He said what?

Recently, someone made a flat out racist joke on a mailing list. It was from someone I don’t much like and have zero respect for so I was a bit surprised to find my opinion of the poster going down even further than it had been.

Someone else, though, did call the poster out for the joke. He did it in one of the standard ways: asking the poster to explain the joke. Instead of realizing that he, perhaps, may have said something offensive the original poster decided to double down and explain why it was funny. Using a second racist joke.

I wish I could say I was surprised. I wish I could say I was shocked. On one level I am, I don’t see much blatant racism in most of my semi-professional groups. On another level I know that my social groups are not totally mainstream. Sadly, I am only slightly surprised that someone I don’t much like and wouldn’t hang out with by choice would feel safe enough in that professional group to make blatantly racist jokes.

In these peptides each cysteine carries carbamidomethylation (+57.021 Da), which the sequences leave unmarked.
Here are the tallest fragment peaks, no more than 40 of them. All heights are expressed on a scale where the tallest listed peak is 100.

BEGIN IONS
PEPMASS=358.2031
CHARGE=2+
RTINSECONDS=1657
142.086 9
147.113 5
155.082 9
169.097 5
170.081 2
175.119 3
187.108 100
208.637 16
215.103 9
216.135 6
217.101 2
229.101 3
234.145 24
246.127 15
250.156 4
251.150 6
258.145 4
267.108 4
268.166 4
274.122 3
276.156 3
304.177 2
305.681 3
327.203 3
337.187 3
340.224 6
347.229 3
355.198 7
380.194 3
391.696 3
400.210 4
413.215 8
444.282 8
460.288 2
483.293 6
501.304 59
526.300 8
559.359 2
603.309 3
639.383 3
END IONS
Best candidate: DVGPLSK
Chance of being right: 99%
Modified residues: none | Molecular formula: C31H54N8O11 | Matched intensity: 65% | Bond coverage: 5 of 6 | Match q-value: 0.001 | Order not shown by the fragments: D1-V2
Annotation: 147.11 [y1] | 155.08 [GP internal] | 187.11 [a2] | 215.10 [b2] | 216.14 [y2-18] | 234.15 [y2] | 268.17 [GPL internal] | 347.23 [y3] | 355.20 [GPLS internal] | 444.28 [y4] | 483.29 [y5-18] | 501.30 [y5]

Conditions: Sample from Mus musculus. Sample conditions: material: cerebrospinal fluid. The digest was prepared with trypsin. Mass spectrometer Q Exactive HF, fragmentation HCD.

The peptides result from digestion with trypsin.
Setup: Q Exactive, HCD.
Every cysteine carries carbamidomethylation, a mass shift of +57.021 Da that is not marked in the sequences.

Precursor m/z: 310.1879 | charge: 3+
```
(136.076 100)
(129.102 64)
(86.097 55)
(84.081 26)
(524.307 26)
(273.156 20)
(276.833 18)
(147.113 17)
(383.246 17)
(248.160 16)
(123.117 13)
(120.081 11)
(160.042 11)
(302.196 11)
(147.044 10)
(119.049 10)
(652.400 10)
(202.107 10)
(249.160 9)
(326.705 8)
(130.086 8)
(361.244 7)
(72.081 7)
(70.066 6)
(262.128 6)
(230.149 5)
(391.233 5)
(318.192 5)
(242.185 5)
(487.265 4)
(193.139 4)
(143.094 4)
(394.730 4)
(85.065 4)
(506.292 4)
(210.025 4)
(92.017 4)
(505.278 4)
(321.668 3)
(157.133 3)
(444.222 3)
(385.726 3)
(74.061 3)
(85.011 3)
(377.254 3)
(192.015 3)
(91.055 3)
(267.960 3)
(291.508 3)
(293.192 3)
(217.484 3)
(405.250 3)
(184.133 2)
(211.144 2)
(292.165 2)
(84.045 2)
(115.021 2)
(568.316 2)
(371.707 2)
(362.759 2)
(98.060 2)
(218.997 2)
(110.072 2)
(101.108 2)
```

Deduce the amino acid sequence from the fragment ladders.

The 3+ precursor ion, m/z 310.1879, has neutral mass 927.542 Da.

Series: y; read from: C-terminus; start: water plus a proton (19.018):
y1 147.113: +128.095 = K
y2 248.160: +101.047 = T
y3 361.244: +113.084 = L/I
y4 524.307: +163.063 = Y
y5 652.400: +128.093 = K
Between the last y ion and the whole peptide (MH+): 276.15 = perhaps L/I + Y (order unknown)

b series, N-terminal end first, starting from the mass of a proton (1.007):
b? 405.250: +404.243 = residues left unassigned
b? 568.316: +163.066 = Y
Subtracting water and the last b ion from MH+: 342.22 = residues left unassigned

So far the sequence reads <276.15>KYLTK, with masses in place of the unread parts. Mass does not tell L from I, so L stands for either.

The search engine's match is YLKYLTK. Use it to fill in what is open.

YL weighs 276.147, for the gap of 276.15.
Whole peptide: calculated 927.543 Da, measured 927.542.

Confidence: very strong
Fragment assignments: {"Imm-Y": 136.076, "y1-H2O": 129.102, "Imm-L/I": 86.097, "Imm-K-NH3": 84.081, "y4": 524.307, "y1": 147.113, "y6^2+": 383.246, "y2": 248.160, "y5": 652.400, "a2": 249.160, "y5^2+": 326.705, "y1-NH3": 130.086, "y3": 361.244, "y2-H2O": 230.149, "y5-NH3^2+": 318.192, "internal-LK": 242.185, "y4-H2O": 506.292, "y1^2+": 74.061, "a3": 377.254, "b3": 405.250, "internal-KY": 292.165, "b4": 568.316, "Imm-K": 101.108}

I wish I could say this was a teachable moment and that the original poster understands. Not so much. He can’t even really be shunned, as he is frequently shunned on this list because he’s a total jerk and no one much likes him. This has been going on as long as I’ve known him online. Thinking about it, I believe he’s the person that was obnoxious enough on Usenet to send me diving for docs and learning how to build and maintain a trn killfile. Somewhere back in 1994 or 5. Yeah, no teachable moment here.

plus ça change.



Filed under Life

3 responses to “He said what?

  1. Al

    You noticed that too, huh?

  2. Laura Atkins

    It… kinda annoyed me.

  3. HLS

    I recently received a racist, anti-Muslim email from a woman I know from my horsey circle. Rather than calling her out publicly, I sent her a personal note describing why her email offended me and asking that she not include me on future emails of that kind. She replied apologizing up and down, and I haven’t gotten another one like it. I’m certain my scolding hasn’t changed her bad ways, but at least I was able to say my piece and I have an idea of who she is. Or as my mother likes to say “you’ve shown me who you are and now I believe you.”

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